Anaconda, county seat of Deer Lodge County, which has a consolidated city-county government, is located in southwestern Montana of the United States. Located at the foot of the Anaconda Range (known locally as the "Pintlers"), the Continental Divide passes within 8 mi (13 km) south of the community. As of the 2010 census the population of the consolidated city-county was 9,298, with a per capita personal income of $20,462 and a median household income of $34,716. It had earlier peaks of population in 1930 and 1980, based on the mining industry. As a consolidated city-couty area, it ranks as the ninth most populous city in Montana, but as only a city is far smaller. Central Anaconda is 5,335 ft (1,626 m) above sea level, and is surrounded by the communities of Opportunity and West Valley.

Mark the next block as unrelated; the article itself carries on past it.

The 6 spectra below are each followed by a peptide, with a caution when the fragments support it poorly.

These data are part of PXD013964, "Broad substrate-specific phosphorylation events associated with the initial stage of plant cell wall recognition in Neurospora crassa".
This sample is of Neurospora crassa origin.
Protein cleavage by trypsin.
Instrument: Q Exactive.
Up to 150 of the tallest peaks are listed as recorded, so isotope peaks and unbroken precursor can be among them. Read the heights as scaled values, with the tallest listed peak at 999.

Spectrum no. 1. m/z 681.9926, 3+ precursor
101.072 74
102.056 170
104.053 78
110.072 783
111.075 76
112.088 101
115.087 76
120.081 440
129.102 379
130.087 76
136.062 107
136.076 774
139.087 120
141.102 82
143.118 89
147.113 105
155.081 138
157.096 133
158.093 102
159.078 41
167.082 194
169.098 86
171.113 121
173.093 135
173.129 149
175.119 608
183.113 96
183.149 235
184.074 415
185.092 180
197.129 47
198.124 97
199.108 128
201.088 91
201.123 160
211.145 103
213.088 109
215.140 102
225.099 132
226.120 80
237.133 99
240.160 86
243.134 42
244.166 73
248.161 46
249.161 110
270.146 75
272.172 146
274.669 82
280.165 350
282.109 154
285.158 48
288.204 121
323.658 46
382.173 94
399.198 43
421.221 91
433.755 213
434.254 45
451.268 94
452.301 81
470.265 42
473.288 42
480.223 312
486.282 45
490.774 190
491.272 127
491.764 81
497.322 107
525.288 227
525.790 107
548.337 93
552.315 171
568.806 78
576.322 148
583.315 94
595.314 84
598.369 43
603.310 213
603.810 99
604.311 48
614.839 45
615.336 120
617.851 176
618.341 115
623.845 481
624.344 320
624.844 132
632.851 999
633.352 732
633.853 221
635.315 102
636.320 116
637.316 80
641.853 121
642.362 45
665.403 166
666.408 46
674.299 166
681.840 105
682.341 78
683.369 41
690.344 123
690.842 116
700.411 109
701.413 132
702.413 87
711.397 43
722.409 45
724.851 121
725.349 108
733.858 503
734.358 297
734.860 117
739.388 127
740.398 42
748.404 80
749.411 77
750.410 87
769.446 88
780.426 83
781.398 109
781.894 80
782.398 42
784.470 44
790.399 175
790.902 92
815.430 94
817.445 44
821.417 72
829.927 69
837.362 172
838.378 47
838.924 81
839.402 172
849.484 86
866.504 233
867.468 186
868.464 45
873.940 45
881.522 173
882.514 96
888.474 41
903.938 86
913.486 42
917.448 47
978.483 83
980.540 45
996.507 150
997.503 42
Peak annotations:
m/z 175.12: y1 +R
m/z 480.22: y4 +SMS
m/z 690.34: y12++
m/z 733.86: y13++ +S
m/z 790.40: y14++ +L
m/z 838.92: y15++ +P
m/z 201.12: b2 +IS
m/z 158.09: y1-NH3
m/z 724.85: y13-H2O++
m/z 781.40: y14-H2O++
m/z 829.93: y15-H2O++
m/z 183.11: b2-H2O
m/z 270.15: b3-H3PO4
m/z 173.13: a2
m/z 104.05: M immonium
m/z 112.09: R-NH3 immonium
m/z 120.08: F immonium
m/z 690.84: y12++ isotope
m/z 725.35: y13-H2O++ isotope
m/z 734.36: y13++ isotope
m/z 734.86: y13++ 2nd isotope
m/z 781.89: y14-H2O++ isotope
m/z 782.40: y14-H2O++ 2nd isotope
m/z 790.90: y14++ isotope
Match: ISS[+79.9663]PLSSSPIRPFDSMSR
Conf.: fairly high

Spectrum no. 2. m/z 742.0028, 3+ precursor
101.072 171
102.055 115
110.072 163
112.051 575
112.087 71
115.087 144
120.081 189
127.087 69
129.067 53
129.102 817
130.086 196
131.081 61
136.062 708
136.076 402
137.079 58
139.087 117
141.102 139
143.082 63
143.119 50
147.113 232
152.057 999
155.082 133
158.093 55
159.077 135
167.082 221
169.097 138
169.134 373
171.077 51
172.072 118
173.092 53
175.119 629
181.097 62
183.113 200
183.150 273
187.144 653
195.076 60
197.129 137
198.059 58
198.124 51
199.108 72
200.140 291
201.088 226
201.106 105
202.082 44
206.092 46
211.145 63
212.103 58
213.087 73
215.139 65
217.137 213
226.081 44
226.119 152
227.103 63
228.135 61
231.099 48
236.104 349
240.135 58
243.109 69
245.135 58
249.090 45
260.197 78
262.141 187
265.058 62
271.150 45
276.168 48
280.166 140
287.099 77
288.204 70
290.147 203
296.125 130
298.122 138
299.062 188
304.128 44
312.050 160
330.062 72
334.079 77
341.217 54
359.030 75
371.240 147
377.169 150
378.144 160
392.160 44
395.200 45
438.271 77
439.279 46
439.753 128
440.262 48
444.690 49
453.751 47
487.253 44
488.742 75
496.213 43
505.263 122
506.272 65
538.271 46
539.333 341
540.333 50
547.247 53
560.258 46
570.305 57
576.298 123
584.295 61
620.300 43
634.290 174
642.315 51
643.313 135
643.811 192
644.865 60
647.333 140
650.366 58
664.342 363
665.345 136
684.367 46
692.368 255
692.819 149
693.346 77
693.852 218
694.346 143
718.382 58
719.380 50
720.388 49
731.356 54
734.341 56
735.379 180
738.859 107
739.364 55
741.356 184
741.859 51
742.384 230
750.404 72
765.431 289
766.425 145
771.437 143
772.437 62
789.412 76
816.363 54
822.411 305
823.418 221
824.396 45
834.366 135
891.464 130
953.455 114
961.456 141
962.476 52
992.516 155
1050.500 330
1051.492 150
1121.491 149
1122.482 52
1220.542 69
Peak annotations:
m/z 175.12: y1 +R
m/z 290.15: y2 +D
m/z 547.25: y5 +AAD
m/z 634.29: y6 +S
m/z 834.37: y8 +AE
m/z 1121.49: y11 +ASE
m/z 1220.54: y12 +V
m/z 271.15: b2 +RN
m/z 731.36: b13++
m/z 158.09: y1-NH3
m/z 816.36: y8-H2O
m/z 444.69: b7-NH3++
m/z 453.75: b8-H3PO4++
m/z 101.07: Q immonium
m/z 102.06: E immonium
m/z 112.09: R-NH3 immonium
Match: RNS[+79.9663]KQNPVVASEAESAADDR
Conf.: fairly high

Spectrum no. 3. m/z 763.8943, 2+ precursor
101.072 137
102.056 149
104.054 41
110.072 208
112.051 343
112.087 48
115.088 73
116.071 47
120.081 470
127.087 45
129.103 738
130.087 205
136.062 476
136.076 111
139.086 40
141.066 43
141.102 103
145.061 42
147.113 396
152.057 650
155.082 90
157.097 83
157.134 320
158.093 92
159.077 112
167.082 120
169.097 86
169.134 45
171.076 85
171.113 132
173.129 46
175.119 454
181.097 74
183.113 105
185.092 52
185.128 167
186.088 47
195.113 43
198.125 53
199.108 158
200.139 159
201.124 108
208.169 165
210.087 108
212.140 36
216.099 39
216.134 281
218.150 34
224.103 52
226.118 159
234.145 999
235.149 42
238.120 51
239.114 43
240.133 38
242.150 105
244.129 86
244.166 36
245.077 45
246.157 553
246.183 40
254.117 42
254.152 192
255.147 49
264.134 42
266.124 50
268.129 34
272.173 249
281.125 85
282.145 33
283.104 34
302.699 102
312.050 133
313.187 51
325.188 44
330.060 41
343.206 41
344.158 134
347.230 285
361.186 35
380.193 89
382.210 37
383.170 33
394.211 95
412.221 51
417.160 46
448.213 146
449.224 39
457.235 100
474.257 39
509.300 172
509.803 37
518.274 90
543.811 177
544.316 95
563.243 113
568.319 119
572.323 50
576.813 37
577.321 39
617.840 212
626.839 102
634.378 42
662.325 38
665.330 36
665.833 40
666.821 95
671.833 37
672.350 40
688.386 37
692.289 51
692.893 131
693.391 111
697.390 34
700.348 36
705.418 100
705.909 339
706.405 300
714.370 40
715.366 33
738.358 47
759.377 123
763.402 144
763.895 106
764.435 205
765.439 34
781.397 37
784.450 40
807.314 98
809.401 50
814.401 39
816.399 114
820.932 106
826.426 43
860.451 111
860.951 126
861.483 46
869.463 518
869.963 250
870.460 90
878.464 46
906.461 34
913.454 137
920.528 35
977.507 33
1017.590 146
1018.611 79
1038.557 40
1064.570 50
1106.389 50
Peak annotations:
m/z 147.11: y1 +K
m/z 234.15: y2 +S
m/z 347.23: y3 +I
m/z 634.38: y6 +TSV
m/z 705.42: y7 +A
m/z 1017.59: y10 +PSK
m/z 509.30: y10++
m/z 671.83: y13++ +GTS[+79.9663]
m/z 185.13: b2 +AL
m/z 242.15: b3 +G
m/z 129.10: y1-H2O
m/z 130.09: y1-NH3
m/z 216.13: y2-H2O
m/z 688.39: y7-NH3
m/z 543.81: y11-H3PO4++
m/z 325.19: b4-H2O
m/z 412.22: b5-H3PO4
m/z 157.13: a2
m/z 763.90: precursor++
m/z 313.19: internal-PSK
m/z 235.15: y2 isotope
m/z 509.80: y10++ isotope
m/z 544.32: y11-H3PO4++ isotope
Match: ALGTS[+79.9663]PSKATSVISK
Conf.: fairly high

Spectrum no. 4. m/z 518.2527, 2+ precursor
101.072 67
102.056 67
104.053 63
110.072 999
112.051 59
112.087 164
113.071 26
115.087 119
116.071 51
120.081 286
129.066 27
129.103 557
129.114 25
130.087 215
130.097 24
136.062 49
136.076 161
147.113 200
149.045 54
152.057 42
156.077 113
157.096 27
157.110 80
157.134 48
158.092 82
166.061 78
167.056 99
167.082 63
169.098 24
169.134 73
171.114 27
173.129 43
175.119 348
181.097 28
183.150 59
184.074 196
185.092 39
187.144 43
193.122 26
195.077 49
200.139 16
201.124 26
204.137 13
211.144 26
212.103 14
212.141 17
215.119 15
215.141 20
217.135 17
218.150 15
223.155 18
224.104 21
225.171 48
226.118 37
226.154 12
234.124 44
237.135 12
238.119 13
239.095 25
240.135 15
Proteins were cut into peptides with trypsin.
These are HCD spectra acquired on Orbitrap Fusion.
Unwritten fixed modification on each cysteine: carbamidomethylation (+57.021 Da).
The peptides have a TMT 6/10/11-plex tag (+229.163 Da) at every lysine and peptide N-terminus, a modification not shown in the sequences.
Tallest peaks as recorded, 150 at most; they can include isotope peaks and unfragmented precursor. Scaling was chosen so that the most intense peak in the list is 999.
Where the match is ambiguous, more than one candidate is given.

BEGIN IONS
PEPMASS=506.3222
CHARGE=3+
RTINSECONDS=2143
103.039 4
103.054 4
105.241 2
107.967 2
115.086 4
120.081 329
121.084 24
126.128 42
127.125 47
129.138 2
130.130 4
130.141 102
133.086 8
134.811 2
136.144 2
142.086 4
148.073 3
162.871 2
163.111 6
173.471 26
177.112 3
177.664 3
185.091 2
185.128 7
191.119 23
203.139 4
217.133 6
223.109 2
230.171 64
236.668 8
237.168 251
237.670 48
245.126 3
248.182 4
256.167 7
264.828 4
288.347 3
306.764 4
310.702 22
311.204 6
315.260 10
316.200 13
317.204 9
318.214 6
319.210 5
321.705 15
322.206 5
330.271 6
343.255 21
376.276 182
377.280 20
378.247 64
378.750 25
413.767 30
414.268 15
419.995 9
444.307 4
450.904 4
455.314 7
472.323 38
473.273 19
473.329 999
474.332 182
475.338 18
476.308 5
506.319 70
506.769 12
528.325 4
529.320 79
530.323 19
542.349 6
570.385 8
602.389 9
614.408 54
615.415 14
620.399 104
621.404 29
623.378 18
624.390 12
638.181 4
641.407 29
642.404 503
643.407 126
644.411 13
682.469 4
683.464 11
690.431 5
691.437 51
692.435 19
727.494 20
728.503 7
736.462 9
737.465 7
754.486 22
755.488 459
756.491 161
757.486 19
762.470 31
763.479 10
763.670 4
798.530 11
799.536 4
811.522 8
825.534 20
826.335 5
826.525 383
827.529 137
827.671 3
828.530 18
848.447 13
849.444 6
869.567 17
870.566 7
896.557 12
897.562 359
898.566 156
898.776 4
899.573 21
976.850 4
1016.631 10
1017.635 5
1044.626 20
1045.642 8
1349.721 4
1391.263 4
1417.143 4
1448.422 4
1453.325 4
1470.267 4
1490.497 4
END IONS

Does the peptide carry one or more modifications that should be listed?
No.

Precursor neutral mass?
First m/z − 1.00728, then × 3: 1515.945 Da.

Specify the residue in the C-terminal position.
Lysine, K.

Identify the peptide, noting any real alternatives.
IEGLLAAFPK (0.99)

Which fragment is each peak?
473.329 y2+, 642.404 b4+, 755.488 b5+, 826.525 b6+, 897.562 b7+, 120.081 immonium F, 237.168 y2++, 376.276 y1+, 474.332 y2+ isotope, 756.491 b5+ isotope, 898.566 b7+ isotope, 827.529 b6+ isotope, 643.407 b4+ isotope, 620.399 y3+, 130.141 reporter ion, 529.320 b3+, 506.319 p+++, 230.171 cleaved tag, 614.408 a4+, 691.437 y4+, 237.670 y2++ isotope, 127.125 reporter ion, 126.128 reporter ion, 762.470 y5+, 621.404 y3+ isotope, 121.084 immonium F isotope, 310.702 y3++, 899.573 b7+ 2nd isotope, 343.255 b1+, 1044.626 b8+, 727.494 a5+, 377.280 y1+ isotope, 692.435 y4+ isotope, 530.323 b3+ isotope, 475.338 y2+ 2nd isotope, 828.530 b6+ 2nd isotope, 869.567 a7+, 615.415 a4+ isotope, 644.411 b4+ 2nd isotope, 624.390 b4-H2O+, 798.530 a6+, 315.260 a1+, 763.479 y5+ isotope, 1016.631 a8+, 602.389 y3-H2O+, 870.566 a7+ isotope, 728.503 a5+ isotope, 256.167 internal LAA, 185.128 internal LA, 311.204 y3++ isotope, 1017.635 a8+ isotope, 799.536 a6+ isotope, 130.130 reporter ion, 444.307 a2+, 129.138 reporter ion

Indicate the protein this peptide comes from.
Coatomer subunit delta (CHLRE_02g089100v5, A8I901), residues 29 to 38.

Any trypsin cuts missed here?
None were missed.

Downtown Anaconda, looking north
Location of Anaconda within the county Deer Lodge County.
|• Total||741.2 sq mi (1,919.7 km2)|
|• Land||736.5 sq mi (1,907.6 km2)|
|• Water||4.7 sq mi (12.1 km2)|
|Elevation||5,276 ft (1,608 m)|
| • Estimate |
|• Density||13/sq mi (4.9/km2)|
|Time zone||UTC−7 (Mountain (MST))|
|• Summer (DST)||UTC−6 (MDT)|
|GNIS feature ID||779015|
The county area is 741 square miles (1,920 km2), characterized by densely timbered forestlands, lakes, mountains and recreation grounds. The county has common borders with Beaverhead, Butte-Silver Bow, Granite, Jefferson and Powell counties.